HP’s Pavilion Wave is showing me the PC of the future, and it looks a lot like…a stereo speaker. Or maybe a very high-tech flower vase. Power users, hug your hulking full-tower close, because the PC world is a-changing.
That’s actually the point. Announced Thursday at IFA in Berlin and due to ship September 16 for $530 and up, the Pavilion Wave doesn’t want to skulk under your desk like a traditional tower PC would, boxy and ugly and alone. It wants to be out with its peeps, involved in everyday activities, maybe even running your music tracks or streaming the Saturday night movie choice.
Despite its small size, the Pavilion Wave is designed to handle all that, plus your mainstream productivity applications, and even some gaming. HP hopes the Pavilion Wave will catch the eye of consumers who’ve fled conventional computers by offering them lots of power in a pretty, friendly package.
A speaker wrapped in a PC
The package is noticeably smaller than the typical PC, because apparently we’re living in less space. According to HP, the size of the average American home is 40 square feet smaller. This statistic doesn’t jibe with the alarming McMansion trend in my suburban neighborhood, but a quick check of U.S. Census and EPA data confirms that nationwide there’s actually a steep rise in the construction of multifamily housing, much of it one-bedroom rental apartments.
That’s where the Pavilion Wave fits in. Look at it: It’s basically a mini-mini-mini-tower (about 6.81 x 6.62 x 9.25 inches), sculpted in a softly triangular shape with a tasteful, tweedy fabric cover. There’s barely a front or a back, unless you count the column of ports along one apex as the de facto rear view.
The Pavilion Wave does closely resemble a speaker, and that’s not entirely coincidental. A mono audio unit is nestled in the center, while the PC’s components surround it.
The top of the Pavilion Wave consists of grillework crowned by a swoopy upside-down cone. This cone—officially called a parabolic reflector—has a special metal coating to help it conduct the sound 360 degrees outward into the room, and at broad frequencies.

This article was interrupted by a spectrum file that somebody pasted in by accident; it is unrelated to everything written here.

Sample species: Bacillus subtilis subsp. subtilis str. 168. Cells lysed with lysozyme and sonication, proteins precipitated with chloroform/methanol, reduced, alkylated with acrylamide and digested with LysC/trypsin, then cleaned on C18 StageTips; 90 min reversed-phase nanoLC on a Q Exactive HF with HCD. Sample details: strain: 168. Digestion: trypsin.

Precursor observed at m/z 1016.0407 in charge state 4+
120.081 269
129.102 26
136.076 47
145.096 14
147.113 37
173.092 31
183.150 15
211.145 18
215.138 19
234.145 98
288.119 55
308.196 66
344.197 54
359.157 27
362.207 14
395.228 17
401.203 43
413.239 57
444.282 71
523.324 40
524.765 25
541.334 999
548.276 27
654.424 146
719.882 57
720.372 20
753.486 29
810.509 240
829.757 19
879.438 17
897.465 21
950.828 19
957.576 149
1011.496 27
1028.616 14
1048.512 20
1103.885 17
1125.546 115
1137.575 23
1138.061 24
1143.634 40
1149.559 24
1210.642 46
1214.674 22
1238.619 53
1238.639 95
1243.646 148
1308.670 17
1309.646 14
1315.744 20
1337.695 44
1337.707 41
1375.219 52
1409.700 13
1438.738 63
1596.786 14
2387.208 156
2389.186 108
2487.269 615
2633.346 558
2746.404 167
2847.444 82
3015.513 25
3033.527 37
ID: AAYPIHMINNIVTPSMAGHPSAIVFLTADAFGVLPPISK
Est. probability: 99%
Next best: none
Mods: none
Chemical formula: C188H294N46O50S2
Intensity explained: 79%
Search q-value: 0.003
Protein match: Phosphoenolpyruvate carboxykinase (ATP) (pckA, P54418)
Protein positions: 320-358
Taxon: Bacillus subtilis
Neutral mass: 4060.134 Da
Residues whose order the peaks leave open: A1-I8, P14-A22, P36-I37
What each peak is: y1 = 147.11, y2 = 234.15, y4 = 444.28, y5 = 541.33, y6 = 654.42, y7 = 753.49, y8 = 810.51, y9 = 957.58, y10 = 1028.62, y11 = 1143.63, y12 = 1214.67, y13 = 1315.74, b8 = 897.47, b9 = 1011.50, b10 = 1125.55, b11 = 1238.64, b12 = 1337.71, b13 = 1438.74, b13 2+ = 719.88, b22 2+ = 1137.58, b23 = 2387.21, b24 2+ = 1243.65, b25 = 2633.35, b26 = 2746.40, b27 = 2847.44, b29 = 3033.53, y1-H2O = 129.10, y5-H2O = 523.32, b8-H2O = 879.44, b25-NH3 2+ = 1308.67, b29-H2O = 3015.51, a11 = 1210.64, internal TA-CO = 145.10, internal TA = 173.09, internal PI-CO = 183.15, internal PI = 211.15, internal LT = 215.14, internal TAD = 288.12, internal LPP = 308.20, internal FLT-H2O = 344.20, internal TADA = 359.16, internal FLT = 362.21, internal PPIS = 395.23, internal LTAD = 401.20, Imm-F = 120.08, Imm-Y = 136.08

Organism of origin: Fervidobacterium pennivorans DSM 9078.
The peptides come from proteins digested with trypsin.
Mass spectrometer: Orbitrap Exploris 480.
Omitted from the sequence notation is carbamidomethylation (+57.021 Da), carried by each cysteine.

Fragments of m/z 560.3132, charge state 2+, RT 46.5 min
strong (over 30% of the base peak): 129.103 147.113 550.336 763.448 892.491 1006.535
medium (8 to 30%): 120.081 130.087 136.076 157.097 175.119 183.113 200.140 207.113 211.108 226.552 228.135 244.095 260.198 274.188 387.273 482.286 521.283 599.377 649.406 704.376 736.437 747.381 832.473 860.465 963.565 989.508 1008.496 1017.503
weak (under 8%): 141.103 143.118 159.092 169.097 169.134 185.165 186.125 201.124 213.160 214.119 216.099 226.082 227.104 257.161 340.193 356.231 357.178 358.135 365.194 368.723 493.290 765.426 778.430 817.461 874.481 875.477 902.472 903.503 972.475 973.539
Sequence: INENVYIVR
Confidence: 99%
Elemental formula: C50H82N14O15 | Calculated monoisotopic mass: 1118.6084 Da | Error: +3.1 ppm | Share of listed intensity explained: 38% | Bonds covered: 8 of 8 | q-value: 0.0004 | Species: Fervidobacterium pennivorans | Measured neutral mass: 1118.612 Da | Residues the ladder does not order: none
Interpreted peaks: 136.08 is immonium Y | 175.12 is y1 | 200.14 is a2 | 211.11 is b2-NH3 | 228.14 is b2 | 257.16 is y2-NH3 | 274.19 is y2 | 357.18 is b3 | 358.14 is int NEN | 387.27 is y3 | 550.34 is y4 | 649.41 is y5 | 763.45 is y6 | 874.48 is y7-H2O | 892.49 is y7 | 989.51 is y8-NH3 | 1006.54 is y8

Then there’s the sound coming in, whether you’re chatting via Skype or issuing voice commands to Cortana. Dual noise-cancelling microphones built into the Pavilion Wave are designed to grab your voice even if you’re sitting on the sofa while the PC’s on a desk or shelf in another part of the room.
Now let’s look inside. Note that you can’t officially open the Pavilion Wave—you choose your configuration (if buying through HP.com) or buy a pre-built SKU and that’s all you get, with no future upgrading available. Sorry, builders. In any case, the video above shows you how HP packed the PC components around the central speaker.
It was no small feat to fit everything in there and cool the Pavilion Wave adequately. One side of the unit houses the motherboard, CPU, GPU, and SSD. The hard drive occupies the second side. Thermals and heat pipes takes up the third side, conducting air across cooling fins on the top.
Depending on the model, the configuration options include Intel 6th-generation (Skylake) quad-core CPUs, ranging from core i3 all the way up to core i7. You can load 4GB to 16GB of DDR4 memory. Storage options include traditional hard drives up to 2TB and hybrids with, for instance, a 1TB HDD and 128GB SSD.
Small form factors usually mean disappointing graphics, but all is not lost with the Pavilion Wave. Out of the box it supports up to two 4K displays. Intel’s HD 530 is the standard, integrated solution for most models, but you can upgrade to AMD’s R9 M470 discrete GPU. No, it’s not a desktop part, but it offers enough oomph for editing photos and videos, or “1080p gaming at reasonable frame rates,” according to HP executive Mike Nash at a press briefing.
As you might have noticed in prior images, this PC has a good array of ports: DisplayPort and HDMI, Gigabit LAN, an SD card reader, and a combo audio jack. You also get three USB 3.0 Type A ports. The sole USB 3.1 Type-C port is Gen 1, meaning its data transfer rate is 5Gbps—nothing to sneeze at, but this is yet another PC that’s forgoing Gen 2, 10Mbps speed because of cost.
HP’s Pavilion Wave may never earn the respect of power users because it doesn’t offer the upgradability and expandability that have long defined the platform. But this PC isn’t made for power users. It’s made for the many mainstream users who wouldn’t open their PC even if they could. More importantly, it’s an attempt to step away from the image of mainstream consumer PCs as commodities. It’s trying to make PCs special again. It’s too early to tell whether the Pavilion Wave will catch on, but at least it’s not another boring box, of which I’ve seen plenty.